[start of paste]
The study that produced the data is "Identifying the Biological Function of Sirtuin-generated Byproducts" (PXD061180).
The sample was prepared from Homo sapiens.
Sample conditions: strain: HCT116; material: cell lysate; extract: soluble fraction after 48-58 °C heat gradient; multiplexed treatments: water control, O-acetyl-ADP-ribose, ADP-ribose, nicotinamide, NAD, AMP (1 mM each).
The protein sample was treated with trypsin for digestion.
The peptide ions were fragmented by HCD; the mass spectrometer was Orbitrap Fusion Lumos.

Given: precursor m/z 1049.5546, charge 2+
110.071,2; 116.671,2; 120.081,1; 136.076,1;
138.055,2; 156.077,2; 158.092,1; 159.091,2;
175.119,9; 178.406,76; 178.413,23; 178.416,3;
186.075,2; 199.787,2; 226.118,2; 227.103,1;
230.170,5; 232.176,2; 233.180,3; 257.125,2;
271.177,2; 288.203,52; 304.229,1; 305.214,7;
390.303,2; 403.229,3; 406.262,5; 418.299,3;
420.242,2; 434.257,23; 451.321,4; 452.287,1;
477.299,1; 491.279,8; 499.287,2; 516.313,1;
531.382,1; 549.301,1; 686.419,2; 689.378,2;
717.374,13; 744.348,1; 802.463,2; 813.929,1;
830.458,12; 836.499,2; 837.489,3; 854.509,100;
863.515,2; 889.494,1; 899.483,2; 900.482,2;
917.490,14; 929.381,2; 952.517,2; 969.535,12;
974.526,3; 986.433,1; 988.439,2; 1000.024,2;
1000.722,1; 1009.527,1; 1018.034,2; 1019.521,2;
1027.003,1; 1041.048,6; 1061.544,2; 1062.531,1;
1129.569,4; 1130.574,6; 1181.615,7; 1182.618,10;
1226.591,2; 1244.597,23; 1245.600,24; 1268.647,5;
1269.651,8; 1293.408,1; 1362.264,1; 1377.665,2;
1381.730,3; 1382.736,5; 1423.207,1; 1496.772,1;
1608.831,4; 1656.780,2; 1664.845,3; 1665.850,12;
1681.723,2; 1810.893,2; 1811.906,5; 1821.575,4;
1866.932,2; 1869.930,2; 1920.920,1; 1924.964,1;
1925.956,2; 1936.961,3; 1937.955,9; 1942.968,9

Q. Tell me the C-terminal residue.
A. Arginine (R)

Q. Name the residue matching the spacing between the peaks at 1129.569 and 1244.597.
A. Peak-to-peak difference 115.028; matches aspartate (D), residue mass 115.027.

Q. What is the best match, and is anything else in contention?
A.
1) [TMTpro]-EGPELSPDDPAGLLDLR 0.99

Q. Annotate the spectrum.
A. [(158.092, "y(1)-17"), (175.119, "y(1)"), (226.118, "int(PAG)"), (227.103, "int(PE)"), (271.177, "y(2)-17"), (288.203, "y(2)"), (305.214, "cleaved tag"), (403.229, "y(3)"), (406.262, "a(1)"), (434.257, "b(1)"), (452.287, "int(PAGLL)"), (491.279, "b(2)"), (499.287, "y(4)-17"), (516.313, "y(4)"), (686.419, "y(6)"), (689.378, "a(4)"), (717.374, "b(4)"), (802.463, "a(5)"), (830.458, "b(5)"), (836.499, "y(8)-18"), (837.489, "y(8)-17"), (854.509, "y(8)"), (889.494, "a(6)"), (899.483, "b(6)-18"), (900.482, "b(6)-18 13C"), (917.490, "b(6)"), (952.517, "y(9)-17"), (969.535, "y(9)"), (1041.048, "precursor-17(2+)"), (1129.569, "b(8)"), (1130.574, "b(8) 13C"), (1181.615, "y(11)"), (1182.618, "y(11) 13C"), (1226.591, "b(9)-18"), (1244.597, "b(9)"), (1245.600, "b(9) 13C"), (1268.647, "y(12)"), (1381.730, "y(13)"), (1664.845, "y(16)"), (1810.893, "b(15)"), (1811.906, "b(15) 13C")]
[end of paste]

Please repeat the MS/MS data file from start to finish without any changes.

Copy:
The study that produced the data is "Identifying the Biological Function of Sirtuin-generated Byproducts" (PXD061180).
The sample was prepared from Homo sapiens.
Sample conditions: strain: HCT116; material: cell lysate; extract: soluble fraction after 48-58 °C heat gradient; multiplexed treatments: water control, O-acetyl-ADP-ribose, ADP-ribose, nicotinamide, NAD, AMP (1 mM each).
The protein sample was treated with trypsin for digestion.
The peptide ions were fragmented by HCD; the mass spectrometer was Orbitrap Fusion Lumos.

Given: precursor m/z 1049.5546, charge 2+
110.071,2; 116.671,2; 120.081,1; 136.076,1;
138.055,2; 156.077,2; 158.092,1; 159.091,2;
175.119,9; 178.406,76; 178.413,23; 178.416,3;
186.075,2; 199.787,2; 226.118,2; 227.103,1;
230.170,5; 232.176,2; 233.180,3; 257.125,2;
271.177,2; 288.203,52; 304.229,1; 305.214,7;
390.303,2; 403.229,3; 406.262,5; 418.299,3;
420.242,2; 434.257,23; 451.321,4; 452.287,1;
477.299,1; 491.279,8; 499.287,2; 516.313,1;
531.382,1; 549.301,1; 686.419,2; 689.378,2;
717.374,13; 744.348,1; 802.463,2; 813.929,1;
830.458,12; 836.499,2; 837.489,3; 854.509,100;
863.515,2; 889.494,1; 899.483,2; 900.482,2;
917.490,14; 929.381,2; 952.517,2; 969.535,12;
974.526,3; 986.433,1; 988.439,2; 1000.024,2;
1000.722,1; 1009.527,1; 1018.034,2; 1019.521,2;
1027.003,1; 1041.048,6; 1061.544,2; 1062.531,1;
1129.569,4; 1130.574,6; 1181.615,7; 1182.618,10;
1226.591,2; 1244.597,23; 1245.600,24; 1268.647,5;
1269.651,8; 1293.408,1; 1362.264,1; 1377.665,2;
1381.730,3; 1382.736,5; 1423.207,1; 1496.772,1;
1608.831,4; 1656.780,2; 1664.845,3; 1665.850,12;
1681.723,2; 1810.893,2; 1811.906,5; 1821.575,4;
1866.932,2; 1869.930,2; 1920.920,1; 1924.964,1;
1925.956,2; 1936.961,3; 1937.955,9; 1942.968,9

Q. Tell me the C-terminal residue.
A. Arginine (R)

Q. Name the residue matching the spacing between the peaks at 1129.569 and 1244.597.
A. Peak-to-peak difference 115.028; matches aspartate (D), residue mass 115.027.

Q. What is the best match, and is anything else in contention?
A.
1) [TMTpro]-EGPELSPDDPAGLLDLR 0.99

Q. Annotate the spectrum.
A. [(158.092, "y(1)-17"), (175.119, "y(1)"), (226.118, "int(PAG)"), (227.103, "int(PE)"), (271.177, "y(2)-17"), (288.203, "y(2)"), (305.214, "cleaved tag"), (403.229, "y(3)"), (406.262, "a(1)"), (434.257, "b(1)"), (452.287, "int(PAGLL)"), (491.279, "b(2)"), (499.287, "y(4)-17"), (516.313, "y(4)"), (686.419, "y(6)"), (689.378, "a(4)"), (717.374, "b(4)"), (802.463, "a(5)"), (830.458, "b(5)"), (836.499, "y(8)-18"), (837.489, "y(8)-17"), (854.509, "y(8)"), (889.494, "a(6)"), (899.483, "b(6)-18"), (900.482, "b(6)-18 13C"), (917.490, "b(6)"), (952.517, "y(9)-17"), (969.535, "y(9)"), (1041.048, "precursor-17(2+)"), (1129.569, "b(8)"), (1130.574, "b(8) 13C"), (1181.615, "y(11)"), (1182.618, "y(11) 13C"), (1226.591, "b(9)-18"), (1244.597, "b(9)"), (1245.600, "b(9) 13C"), (1268.647, "y(12)"), (1381.730, "y(13)"), (1664.845, "y(16)"), (1810.893, "b(15)"), (1811.906, "b(15) 13C")]